Jimmy Carter's cash

The former president, the man who presided over the birth of the Islamic Republic in Iran, is speaking at Brandeis University tonight. You can bet that if he does a Q&A, students will steer clear of any questions swirling around who funds the Carter Center and what they get for their donations. Today’s university types tend to only speak truth to power when it poses no threat of disturbing their leftwing worldview.

But our good friend Claudia Rosett is digging into Carter’s finances, and what she’s finding is illuminating.

In recent weeks, a number of articles have noted that Carter’s anti-Israeli views coincide with those of some of the center’s prime financial backers, including the government of Saudi Arabia and the foundation of Saudi prince Alwaleed bin Talal bin Abdul Aziz al-Saud, whose offer of $10 million to New York City just after Sept. 11 was rejected by then-mayor Rudy Giuliani because it came wrapped in the suggestion that America rethink its support of Israel.

I love how she phrases that. That Saudi money tied to the Saudi government’s virulent anti-Israel views put the responsibility for 9-11 not on the Saudi citizens who were 15 of the 19 hijackers or even on the Saudi citizen who funded the attacks, but on the US for supporting the lone democracy in that part of the world against the seething medievalists in Rhiyadh and elsewhere across the Middle East. We should have read the Saudi’s suggestion for what it was at the time: a threat. Take our money, stop supporting Israel, and you won’t experience another one of these attacks. But keep supporting Israel and you’ll stay in the crosshairs.

Thank God Giuliani rejected that money out of hand. Carter, though, accepts Saudi money by the bucketfull. And that’s not all:

Other big donors listed in the Carter Center’s annual reports include the Sultanate of Oman and the sultan himself; the government of the United Arab Emirates; and a brother of Osama bin Laden, Bakr BinLadin, “for the Saudi BinLadin Group.”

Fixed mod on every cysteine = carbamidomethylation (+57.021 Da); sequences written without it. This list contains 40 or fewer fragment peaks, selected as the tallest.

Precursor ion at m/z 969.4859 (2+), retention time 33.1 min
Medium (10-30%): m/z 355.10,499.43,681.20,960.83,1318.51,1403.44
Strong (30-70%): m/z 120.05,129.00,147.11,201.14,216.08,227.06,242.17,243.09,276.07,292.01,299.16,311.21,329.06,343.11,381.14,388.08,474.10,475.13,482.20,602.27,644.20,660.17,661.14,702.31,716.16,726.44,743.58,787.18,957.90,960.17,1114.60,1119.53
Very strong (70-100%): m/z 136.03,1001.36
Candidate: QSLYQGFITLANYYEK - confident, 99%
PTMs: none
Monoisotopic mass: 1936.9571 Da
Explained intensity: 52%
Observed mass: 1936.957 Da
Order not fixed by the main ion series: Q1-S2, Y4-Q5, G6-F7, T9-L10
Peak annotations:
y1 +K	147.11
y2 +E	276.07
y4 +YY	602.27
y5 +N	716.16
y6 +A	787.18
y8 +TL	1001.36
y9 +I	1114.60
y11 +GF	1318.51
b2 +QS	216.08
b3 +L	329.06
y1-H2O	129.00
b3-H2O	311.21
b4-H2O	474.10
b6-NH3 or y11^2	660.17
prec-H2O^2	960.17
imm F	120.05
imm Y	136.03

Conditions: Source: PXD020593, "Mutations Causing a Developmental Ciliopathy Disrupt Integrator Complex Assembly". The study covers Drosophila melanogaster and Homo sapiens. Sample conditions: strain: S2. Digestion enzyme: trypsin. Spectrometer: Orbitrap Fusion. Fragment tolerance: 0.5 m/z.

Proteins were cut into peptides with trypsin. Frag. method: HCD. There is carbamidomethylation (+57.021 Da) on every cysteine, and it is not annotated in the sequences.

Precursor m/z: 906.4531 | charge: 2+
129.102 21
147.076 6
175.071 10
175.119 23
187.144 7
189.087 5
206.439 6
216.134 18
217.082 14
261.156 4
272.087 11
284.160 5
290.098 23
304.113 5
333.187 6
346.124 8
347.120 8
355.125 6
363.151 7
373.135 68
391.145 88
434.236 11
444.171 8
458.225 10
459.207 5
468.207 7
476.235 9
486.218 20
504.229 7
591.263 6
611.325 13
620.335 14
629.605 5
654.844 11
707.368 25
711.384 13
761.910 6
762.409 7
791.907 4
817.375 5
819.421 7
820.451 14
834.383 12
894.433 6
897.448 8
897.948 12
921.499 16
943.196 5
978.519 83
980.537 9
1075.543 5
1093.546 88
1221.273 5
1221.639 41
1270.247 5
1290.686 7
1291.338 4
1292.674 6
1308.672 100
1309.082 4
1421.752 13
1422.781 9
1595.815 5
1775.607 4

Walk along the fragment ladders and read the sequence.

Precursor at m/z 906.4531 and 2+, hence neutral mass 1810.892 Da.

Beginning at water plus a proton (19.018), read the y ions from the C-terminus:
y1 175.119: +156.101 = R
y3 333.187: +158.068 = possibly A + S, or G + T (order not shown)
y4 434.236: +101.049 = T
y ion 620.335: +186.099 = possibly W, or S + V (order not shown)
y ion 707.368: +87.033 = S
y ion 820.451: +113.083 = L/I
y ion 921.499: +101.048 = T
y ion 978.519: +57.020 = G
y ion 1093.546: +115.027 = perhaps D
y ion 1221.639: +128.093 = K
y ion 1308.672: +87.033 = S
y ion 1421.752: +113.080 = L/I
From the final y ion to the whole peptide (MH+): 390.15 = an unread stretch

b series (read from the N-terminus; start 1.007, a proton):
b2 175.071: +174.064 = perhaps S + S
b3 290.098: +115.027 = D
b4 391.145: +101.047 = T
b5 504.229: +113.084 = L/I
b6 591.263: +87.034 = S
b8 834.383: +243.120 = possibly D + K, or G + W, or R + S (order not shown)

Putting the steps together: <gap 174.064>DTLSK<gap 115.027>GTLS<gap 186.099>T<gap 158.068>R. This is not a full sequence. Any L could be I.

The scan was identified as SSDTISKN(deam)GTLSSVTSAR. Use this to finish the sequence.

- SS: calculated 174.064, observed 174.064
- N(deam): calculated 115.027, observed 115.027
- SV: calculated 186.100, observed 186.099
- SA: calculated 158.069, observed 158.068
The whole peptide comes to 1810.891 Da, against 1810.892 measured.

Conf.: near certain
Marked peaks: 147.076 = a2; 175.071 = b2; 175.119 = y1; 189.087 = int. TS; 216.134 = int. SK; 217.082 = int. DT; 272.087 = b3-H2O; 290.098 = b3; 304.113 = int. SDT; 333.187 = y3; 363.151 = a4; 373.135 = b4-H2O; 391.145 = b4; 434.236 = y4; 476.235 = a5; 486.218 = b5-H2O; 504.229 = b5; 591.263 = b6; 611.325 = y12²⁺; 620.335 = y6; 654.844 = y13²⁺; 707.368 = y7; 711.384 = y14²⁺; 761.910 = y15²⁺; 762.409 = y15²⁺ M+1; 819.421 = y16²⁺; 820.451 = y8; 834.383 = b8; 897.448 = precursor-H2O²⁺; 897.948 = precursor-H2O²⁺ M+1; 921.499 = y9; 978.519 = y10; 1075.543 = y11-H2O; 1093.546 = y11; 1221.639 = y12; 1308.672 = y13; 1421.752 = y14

For the Saudi BinLadin Group, eh? Yeah, there are dozens of Bin Ladin’s running around out there and not all of them agree with Osama. But it’s interesting that Carter is taking Bin Ladin money and yet you don’t hear any of the whispers against him that the left pushes against Cheney over Halliburton, Bush over Carlyle or any of that kind of thing.

And it’s even more interesting that Carter’s views on Israel don’t seem to be all that far from Bin Ladin’s. Osama’s, not the brother. Both Carter and Osama see Israel as the Middle East’s prime mover, when even Shia sheiks in Iraq know better.

And there’s more:

Of lesser heft, but still large, are contributions from assorted development funds of Saudi Arabia and Kuwait, as well as of OPEC, whose membership includes oil-rich Arab states, Nigeria (whose government is also a big donor to the Carter Center), and Venezuela (whose anti-American strongman Hugo Chávez benefited in a 2004 election from the highly controversial monitoring efforts of the Carter Center).

Hugo Chavez who calls the President of the United States “the devil” and rules Venezuela by decree now–he’s funding Jimmy Carter’s enterprise. That says quite a bit.

Rosett has much more, so follow the link. She’s not suggesting, and neither am I, that all this money has bought Jimmy Carter’s services and molded his views. It is interesting, though, that Carter apparently sees no problem in accepting millions of dollars from people who do so much damage to world peace–when one of his Center’s stated missions is “waging peace.” And it’s even more interesting that the Soros-funded blog types haven’t thought to bring up any of this. Those people see sinister connections on the right where there aren’t any; why don’t they see connections on the left where they’re as plain as day?

I don’t think all that Arab money has bought Jimmy Carter; it just rents him. He would probably say and write the same things if there wasn’t a pile of Middle East money propping him up; it would just be harder for him to get his message out without the cash and the Carter Center. The noxious views that tilt toward America’s enemies and away from America and her allies were formed and hardened on a November night in 1980. Jimmy Carter has never forgiven the American people for rejecting him, and has spent most of his post-presidential life making us pay.